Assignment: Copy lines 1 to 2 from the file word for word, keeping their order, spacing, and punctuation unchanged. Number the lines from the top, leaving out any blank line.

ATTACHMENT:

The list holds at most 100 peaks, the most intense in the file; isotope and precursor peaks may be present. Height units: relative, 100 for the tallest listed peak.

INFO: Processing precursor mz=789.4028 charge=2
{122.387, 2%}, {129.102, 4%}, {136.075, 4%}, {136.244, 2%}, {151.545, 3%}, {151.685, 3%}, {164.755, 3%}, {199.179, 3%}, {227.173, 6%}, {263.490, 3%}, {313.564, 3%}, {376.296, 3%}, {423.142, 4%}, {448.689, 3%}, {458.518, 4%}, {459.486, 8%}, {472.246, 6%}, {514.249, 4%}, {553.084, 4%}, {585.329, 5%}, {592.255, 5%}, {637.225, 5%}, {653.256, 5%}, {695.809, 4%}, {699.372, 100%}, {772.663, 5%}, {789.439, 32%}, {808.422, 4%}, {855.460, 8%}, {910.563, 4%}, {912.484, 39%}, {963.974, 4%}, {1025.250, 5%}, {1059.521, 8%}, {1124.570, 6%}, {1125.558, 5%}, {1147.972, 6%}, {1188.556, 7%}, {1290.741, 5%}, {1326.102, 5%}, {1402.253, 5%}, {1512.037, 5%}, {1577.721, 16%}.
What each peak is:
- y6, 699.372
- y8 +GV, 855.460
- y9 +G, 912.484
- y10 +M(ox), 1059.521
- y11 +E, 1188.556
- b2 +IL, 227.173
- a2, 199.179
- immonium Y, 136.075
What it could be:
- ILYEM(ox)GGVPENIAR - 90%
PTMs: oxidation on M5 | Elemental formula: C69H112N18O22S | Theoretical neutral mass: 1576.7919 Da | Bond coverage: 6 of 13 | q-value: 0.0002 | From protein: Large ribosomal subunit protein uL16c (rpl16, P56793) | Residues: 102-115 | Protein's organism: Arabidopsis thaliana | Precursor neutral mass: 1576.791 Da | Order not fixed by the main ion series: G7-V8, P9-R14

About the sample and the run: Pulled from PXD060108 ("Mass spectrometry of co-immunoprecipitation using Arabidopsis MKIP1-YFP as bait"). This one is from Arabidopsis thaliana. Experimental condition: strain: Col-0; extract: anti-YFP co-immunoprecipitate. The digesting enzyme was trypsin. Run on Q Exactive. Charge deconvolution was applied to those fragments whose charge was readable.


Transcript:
The list holds at most 100 peaks, the most intense in the file; isotope and precursor peaks may be present. Height units: relative, 100 for the tallest listed peak.

INFO: Processing precursor mz=789.4028 charge=2